30. Lee, Jung Hoon & Phaal, Robert & Lee, Sang-Ho, 2013. "An integrated service-device-technology roadmap for smart city development," Technological Forecasting and Social Change, Elsevier, vol. 80(2), pages 286-306.
    31. Ernest Miguélez & Rosina Moreno, 2014. "What Attracts Knowledge Workers? The Role Of Space And Social Networks," Journal of Regional Science, Wiley Blackwell, vol. 54(1), pages 33-60, January.
    32. Nicos Komninos & Marc Pallot & Hans Schaffers, 2013. "Special Issue on Smart Cities and the Future Internet in Europe," Journal of the Knowledge Economy, Springer;Portland International Center for Management of Engineering and Technology (PICMET), vol. 4(2), pages 119-134, June.
    33. Robert J. Rogerson, 1999. "Quality of Life and City Competitiveness," Urban Studies, Urban Studies Journal Limited, vol. 36(5-6), pages 969-985, May.
    34. Paroutis, Sotirios & Bennett, Mark & Heracleous, Loizos, 2014. "A strategic view on smart city technology: The case of IBM Smarter Cities during a recession," Technological Forecasting and Social Change, Elsevier, vol. 89(C), pages 262-272.
    35. Ron Boschma, 2005. "Proximity and Innovation: A Critical Assessment," Regional Studies, Taylor & Francis Journals, vol. 39(1), pages 61-74.
    36. Oh, Deog-Seong & Phillips, Fred & Park, Sehee & Lee, Eunghyun, 2016. "Innovation ecosystems: A critical examination," Technovation, Elsevier, vol. 54(C), pages 1-6.
    37. Vanessa Thomas & Ding Wang & Louise Mullagh & Nick Dunn, 2016. "Where’s Wally? In Search of Citizen Perspectives on the Smart City," Sustainability, MDPI, Open Access Journal, vol. 8(3), pages 1-13, February.
    38. John V. Winters, 2011. "Why Are Smart Cities Growing? Who Moves And Who Stays," Journal of Regional Science, Wiley Blackwell, vol. 51(2), pages 253-270, May.
    39. Lundvall, Bengt-Ake & Johnson, Bjorn & Andersen, Esben Sloth & Dalum, Bent, 2002. "National systems of production, innovation and competence building," Research Policy, Elsevier, vol. 31(2), pages 213-231, February.
    40. Russell, Martha G. & Smorodinskaya, Nataliya V., 2018. "Leveraging complexity for ecosystemic innovation," Technological Forecasting and Social Change, Elsevier, vol. 136(C), pages 114-131.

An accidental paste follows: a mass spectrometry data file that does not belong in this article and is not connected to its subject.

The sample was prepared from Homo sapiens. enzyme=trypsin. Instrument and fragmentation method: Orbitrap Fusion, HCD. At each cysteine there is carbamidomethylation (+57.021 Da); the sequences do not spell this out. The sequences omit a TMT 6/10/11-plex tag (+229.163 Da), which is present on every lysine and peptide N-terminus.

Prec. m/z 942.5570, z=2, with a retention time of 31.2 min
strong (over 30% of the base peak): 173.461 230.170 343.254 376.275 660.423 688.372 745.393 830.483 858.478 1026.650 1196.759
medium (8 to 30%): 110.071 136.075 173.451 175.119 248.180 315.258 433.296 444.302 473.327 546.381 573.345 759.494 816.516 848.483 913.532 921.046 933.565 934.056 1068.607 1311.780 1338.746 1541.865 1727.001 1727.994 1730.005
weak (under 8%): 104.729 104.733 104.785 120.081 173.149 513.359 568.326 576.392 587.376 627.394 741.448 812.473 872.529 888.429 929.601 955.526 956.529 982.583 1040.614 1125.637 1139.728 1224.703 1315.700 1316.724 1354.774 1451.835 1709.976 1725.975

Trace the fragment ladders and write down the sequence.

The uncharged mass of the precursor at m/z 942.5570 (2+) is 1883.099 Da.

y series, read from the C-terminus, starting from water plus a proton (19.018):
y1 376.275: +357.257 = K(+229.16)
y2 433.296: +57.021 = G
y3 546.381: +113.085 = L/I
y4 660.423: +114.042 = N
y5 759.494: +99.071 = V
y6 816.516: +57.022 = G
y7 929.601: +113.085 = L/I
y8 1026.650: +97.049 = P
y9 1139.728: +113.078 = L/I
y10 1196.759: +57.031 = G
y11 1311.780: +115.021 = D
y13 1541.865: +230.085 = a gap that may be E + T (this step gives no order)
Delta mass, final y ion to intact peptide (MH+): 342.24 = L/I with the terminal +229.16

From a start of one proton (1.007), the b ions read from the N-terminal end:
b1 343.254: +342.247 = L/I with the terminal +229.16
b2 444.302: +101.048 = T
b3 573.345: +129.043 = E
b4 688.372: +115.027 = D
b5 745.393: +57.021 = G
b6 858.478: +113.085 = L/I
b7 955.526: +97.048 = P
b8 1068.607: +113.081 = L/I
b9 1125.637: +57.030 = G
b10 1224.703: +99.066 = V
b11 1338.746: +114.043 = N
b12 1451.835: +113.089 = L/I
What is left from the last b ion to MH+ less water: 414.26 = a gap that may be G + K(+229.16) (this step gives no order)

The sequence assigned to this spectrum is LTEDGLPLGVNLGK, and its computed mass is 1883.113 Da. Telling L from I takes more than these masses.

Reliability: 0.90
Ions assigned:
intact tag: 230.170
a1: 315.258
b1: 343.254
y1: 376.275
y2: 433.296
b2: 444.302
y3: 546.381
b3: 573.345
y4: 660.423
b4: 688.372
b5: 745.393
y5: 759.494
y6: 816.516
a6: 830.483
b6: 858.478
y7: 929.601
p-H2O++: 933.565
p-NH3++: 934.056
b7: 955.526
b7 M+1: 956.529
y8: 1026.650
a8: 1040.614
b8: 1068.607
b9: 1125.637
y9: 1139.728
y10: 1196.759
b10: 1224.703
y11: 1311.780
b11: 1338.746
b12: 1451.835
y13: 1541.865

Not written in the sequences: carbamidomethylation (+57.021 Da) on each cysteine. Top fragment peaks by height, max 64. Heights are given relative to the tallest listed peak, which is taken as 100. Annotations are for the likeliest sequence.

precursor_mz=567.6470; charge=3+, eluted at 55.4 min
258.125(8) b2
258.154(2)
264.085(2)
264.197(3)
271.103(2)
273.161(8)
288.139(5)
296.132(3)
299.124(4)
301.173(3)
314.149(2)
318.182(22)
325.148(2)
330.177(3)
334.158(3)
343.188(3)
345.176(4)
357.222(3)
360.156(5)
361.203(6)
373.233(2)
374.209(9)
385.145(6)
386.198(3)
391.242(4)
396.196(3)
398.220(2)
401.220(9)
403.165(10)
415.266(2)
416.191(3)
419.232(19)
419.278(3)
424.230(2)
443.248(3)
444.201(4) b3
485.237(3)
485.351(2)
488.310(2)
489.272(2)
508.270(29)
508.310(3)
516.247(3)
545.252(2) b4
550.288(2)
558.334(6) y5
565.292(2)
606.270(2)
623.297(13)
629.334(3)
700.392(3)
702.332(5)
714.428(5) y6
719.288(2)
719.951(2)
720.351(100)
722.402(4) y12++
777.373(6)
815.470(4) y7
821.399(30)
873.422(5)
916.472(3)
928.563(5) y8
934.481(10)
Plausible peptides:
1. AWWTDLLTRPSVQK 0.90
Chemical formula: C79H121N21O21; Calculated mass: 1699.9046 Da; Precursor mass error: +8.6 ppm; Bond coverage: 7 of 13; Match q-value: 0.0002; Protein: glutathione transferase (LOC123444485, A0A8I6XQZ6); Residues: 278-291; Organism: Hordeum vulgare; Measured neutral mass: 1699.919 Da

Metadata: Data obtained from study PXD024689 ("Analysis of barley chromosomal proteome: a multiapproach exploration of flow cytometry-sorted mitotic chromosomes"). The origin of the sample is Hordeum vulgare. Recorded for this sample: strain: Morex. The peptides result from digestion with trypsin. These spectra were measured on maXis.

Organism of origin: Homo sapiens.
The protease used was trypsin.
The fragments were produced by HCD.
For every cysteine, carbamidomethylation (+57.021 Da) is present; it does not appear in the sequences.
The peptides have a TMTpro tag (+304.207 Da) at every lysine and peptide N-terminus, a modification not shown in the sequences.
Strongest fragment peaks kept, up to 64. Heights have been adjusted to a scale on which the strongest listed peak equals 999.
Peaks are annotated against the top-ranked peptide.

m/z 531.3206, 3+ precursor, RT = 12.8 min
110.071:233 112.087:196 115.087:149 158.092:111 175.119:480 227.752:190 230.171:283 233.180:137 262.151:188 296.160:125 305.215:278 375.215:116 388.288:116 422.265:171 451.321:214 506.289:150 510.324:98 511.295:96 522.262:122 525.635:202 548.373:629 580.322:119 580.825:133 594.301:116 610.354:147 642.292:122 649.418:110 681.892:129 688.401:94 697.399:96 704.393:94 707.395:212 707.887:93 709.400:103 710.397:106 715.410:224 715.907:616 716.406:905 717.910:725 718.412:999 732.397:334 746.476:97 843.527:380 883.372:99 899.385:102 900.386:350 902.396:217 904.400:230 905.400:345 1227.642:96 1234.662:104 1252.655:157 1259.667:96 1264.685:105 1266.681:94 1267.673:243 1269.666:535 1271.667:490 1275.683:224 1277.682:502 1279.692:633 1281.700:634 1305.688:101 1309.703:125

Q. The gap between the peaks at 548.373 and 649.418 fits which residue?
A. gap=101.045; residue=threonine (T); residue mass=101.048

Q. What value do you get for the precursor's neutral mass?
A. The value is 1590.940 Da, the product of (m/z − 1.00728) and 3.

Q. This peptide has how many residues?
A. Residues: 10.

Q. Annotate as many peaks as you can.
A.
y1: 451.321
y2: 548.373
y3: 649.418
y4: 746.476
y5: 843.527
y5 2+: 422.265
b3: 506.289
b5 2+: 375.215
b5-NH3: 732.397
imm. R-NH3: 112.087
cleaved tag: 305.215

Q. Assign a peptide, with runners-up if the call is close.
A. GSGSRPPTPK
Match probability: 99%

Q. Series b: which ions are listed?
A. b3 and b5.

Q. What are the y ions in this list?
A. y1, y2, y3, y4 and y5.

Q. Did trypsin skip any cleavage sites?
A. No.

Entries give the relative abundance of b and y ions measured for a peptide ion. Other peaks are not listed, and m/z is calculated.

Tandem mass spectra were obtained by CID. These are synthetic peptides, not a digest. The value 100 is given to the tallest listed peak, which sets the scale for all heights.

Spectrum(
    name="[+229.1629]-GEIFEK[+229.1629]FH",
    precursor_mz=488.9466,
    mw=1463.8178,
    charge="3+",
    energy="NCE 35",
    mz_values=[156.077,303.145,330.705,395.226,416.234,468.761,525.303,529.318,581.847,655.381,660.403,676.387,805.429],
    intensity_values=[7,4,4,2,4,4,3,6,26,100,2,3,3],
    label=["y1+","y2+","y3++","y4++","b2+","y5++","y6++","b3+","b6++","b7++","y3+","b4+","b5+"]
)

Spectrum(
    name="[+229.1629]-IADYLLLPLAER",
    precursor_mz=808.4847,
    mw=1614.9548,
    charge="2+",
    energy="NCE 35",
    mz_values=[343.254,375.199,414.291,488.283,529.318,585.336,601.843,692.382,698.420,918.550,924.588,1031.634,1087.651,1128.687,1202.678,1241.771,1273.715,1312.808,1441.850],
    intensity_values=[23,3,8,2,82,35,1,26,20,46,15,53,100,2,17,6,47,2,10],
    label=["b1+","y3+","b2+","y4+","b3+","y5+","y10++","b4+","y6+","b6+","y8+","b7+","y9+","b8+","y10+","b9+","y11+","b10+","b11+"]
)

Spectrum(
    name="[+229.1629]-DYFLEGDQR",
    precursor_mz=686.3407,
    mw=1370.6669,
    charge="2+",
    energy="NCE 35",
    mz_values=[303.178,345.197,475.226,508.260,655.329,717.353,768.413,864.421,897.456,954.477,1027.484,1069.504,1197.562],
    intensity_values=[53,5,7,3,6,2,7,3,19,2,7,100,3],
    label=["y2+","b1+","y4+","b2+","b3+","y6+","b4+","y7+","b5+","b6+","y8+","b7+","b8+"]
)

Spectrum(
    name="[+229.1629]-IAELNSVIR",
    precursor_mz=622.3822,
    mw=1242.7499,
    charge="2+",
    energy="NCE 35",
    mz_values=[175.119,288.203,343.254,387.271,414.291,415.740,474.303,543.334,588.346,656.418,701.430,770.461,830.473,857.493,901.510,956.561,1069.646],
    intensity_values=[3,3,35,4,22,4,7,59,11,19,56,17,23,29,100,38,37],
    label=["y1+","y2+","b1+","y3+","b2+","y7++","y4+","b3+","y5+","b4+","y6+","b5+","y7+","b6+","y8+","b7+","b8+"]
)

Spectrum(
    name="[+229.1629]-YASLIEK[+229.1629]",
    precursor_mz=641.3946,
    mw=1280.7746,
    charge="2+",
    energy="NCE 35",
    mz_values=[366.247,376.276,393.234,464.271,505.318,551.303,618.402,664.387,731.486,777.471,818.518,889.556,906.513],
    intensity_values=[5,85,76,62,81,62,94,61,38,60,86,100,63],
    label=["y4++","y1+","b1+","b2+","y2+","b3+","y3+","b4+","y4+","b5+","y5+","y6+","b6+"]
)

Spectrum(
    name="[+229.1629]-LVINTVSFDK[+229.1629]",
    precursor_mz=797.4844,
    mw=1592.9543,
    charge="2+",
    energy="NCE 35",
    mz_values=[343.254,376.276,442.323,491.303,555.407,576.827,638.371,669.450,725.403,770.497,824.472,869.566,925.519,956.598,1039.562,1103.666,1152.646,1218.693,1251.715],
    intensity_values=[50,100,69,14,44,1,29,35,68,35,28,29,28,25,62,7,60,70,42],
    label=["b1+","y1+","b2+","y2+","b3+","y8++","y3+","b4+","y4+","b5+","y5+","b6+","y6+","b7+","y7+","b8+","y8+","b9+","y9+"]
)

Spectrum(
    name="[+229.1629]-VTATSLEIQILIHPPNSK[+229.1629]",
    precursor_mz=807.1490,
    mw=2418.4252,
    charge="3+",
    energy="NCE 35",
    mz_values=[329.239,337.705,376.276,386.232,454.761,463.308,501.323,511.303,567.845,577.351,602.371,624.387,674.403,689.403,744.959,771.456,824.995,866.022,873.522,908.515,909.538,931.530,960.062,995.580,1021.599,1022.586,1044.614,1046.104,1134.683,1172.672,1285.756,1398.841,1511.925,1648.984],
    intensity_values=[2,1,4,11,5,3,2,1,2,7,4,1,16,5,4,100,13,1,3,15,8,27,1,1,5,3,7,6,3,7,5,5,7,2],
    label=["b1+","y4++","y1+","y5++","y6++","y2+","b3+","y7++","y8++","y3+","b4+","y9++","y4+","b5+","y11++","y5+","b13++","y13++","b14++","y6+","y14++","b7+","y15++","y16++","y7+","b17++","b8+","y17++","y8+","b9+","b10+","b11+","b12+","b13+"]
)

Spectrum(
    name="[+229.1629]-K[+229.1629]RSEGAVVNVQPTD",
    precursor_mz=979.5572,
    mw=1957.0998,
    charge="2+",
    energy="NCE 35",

41. Tsujimoto, Masaharu & Kajikawa, Yuya & Tomita, Junichi & Matsumoto, Yoichi, 2018. "A review of the ecosystem concept — Towards coherent ecosystem design," Technological Forecasting and Social Change, Elsevier, vol. 136(C), pages 49-58.
    42. Walrave, Bob & Talmar, Madis & Podoynitsyna, Ksenia S. & Romme, A. Georges L. & Verbong, Geert P.J., 2018. "A multi-level perspective on innovation ecosystems for path-breaking innovation," Technological Forecasting and Social Change, Elsevier, vol. 136(C), pages 103-113.
    Full references (including those not matched with items on IDEAS)

    Citations

    Citations are extracted by the CitEc Project, subscribe to its RSS feed for this item.
    as


    Cited by:

    1. Kummitha, Rama Krishna Reddy, 2020. "Why distance matters: The relatedness between technology development and its appropriation in smart cities," Technological Forecasting and Social Change, Elsevier, vol. 157(C).

    Corrections

    All material on this site has been provided by the respective publishers and authors. You can help correct errors and omissions. When requesting a correction, please mention this item's handle: RePEc:eee:tefoso:v:142:y:2019:i:c:p:154-167. See general information about how to correct material in RePEc.

    For technical questions regarding this item, or to correct its authors, title, abstract, bibliographic or download information, contact: (Haili He). General contact details of provider: http://www.sciencedirect.com/science/journal/00401625 .

    If you have authored this item and are not yet registered with RePEc, we encourage you to do it here. This allows to link your profile to this item. It also allows you to accept potential citations to this item that we are uncertain about.

    If CitEc recognized a reference but did not link an item in RePEc to it, you can help with this form .

    If you know of missing items citing this one, you can help us creating those links by adding the relevant references in the same way as above, for each refering item. If you are a registered author of this item, you may also want to check the "citations" tab in your RePEc Author Service profile, as there may be some citations waiting for confirmation.

    Please note that corrections may take a couple of weeks to filter through the various RePEc services.

    IDEAS is a RePEc service hosted by the Research Division of the Federal Reserve Bank of St. Louis . RePEc uses bibliographic data supplied by the respective publishers.